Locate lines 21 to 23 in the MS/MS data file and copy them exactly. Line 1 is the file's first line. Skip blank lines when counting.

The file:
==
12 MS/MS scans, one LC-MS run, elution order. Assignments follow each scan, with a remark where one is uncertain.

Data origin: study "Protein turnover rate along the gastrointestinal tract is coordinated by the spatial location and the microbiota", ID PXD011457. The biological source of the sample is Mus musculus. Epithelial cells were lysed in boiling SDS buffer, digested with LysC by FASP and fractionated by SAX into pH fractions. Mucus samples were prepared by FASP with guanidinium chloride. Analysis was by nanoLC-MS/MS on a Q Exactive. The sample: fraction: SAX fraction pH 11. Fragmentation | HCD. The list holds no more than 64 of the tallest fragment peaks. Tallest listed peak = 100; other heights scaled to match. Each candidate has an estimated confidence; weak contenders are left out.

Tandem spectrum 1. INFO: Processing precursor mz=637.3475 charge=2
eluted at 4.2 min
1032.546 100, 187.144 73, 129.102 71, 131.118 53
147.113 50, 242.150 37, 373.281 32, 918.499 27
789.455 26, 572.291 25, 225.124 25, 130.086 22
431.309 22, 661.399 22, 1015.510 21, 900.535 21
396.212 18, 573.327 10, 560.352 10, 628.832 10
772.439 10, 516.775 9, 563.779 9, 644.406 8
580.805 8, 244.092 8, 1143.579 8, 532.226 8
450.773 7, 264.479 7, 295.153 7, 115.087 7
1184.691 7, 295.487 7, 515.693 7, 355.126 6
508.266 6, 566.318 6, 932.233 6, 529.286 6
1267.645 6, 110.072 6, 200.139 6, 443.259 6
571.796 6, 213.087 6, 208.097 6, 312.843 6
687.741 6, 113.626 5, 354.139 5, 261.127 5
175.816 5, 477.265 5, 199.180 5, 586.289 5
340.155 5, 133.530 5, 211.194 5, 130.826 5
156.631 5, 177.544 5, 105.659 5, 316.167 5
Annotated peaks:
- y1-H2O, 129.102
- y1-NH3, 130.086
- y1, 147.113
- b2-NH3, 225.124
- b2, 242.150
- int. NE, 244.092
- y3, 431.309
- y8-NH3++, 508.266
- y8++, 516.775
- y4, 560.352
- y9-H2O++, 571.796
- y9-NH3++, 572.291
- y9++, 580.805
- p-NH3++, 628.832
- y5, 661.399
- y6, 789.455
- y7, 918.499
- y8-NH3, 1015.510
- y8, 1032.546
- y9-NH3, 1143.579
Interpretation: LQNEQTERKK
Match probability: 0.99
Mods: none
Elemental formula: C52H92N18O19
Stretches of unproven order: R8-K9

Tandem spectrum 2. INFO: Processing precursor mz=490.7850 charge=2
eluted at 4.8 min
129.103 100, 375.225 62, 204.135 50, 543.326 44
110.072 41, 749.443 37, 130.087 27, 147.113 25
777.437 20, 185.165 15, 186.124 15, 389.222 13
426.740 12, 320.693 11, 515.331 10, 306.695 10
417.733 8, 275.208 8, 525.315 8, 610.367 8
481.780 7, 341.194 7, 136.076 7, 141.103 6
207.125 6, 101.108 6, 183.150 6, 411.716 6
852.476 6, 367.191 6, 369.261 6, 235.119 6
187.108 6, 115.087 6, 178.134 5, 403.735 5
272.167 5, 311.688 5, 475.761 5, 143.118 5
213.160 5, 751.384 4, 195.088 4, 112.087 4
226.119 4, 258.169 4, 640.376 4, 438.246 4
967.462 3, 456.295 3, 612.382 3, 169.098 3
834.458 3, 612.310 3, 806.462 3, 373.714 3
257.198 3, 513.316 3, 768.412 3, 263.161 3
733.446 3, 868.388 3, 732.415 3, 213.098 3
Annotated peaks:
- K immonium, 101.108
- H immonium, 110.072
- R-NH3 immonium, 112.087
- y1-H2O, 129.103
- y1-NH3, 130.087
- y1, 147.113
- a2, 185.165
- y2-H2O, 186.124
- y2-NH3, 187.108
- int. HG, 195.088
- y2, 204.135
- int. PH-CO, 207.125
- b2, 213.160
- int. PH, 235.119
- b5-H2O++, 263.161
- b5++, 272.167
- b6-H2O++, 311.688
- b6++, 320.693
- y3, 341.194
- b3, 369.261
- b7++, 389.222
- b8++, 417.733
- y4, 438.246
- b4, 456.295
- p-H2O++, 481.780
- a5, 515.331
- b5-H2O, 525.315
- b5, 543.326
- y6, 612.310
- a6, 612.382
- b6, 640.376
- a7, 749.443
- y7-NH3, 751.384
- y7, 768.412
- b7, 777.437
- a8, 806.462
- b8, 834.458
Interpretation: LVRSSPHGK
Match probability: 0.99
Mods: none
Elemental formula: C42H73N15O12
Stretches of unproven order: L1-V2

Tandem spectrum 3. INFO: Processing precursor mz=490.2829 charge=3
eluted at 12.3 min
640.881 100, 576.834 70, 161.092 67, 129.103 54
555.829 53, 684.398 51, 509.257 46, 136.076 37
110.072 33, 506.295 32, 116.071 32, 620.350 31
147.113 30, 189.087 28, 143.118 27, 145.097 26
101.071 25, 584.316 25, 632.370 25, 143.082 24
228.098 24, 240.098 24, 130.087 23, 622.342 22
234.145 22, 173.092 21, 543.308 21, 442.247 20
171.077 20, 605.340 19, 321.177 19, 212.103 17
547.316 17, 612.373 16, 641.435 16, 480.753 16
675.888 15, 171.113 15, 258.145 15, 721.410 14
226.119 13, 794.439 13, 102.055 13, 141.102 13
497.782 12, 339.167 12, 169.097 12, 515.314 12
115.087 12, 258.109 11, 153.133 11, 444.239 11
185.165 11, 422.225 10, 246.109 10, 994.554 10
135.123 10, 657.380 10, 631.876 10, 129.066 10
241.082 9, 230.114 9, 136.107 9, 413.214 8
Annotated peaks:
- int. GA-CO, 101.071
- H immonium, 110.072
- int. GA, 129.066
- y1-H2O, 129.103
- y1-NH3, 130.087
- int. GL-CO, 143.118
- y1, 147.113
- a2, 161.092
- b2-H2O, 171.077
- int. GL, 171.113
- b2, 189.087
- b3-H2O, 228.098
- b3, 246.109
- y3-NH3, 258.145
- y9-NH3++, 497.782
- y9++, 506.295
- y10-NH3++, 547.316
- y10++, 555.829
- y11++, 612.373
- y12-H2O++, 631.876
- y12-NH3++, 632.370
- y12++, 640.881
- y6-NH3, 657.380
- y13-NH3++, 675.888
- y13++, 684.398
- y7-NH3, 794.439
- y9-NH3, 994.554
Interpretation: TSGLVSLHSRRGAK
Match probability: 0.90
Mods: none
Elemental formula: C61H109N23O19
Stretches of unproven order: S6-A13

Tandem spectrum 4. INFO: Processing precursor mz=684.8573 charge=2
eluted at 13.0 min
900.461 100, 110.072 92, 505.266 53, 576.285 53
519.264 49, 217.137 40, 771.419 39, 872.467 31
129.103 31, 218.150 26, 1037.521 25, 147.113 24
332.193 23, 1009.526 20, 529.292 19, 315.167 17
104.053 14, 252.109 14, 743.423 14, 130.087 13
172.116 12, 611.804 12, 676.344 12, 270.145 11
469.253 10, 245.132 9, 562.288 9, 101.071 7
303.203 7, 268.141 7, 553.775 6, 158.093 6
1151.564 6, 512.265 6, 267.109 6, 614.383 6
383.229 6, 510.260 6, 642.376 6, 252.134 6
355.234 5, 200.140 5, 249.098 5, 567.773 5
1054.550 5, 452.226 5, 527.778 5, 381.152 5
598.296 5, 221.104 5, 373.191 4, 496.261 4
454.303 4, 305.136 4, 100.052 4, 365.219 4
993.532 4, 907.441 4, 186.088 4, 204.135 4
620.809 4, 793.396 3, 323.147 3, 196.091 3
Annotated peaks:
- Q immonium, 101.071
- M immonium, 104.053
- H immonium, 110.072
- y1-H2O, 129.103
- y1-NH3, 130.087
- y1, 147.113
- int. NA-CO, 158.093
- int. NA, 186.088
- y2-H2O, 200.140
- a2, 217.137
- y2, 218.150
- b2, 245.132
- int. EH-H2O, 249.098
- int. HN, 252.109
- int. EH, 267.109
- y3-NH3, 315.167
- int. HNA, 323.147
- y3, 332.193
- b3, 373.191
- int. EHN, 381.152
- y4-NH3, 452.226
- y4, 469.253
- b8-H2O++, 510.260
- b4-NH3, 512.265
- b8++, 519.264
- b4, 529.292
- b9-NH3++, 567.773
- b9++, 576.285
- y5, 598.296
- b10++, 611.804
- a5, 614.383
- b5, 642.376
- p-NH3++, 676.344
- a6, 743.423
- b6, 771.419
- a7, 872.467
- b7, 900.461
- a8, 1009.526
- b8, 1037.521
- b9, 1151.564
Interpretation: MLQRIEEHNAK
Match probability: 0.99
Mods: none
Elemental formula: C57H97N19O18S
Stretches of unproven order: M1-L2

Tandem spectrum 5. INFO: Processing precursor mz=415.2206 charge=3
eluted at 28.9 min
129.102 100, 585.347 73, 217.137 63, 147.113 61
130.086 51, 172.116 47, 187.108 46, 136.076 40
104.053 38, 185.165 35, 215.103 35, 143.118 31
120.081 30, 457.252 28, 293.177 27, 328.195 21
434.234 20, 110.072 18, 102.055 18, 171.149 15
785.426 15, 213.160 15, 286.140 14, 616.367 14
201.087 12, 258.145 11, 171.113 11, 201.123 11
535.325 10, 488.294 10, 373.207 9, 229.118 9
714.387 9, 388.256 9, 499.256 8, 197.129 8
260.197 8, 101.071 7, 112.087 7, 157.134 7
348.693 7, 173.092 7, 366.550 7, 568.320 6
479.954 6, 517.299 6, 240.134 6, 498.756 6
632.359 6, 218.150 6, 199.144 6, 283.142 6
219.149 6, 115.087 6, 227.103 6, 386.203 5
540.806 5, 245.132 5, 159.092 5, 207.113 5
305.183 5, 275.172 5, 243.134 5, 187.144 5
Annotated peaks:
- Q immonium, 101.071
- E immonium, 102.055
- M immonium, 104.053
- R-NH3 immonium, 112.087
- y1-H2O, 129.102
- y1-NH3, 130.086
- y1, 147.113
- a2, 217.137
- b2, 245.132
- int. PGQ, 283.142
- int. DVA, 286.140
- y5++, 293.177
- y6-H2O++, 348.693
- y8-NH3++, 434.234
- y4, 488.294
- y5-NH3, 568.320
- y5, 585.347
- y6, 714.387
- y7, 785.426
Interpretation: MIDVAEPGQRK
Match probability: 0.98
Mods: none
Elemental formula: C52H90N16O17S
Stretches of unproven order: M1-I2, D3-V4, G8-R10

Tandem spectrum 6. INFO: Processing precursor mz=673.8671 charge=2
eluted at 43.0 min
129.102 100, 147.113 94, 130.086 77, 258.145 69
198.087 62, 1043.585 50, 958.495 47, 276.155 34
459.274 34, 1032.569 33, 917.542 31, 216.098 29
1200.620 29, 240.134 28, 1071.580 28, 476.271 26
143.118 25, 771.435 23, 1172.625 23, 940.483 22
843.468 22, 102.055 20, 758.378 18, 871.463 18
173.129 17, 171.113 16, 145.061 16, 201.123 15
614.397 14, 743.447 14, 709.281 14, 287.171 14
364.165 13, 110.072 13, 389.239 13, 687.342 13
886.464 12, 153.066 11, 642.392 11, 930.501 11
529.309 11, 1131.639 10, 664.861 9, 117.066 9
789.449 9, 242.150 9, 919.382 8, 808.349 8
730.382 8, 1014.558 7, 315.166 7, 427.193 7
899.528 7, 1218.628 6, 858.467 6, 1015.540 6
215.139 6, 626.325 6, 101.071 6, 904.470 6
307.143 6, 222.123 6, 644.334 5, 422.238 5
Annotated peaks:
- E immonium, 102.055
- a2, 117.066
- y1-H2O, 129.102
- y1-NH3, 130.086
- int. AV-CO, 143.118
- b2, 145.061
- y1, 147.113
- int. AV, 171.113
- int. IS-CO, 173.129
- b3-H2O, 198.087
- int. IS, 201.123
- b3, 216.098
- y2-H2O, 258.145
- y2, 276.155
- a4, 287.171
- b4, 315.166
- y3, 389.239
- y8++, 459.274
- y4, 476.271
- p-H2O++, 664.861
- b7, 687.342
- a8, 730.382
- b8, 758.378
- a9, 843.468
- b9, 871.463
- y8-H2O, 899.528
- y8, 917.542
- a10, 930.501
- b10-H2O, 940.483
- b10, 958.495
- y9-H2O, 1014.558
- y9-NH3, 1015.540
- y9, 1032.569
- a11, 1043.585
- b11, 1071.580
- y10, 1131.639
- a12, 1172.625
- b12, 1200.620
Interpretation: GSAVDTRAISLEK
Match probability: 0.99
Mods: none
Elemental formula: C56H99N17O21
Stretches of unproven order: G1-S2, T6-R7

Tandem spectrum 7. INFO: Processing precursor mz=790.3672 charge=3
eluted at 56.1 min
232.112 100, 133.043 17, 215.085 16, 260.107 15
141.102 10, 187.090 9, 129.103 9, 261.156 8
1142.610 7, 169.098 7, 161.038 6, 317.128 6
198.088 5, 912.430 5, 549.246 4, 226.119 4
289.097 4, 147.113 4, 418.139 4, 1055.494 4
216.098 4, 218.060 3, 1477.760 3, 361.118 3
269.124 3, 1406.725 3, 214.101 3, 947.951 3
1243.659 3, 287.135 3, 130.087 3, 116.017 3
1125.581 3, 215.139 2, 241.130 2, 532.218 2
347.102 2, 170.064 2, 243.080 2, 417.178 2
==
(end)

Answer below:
Annotated peaks:
- y1-H2O, 129.102
- y1-NH3, 130.086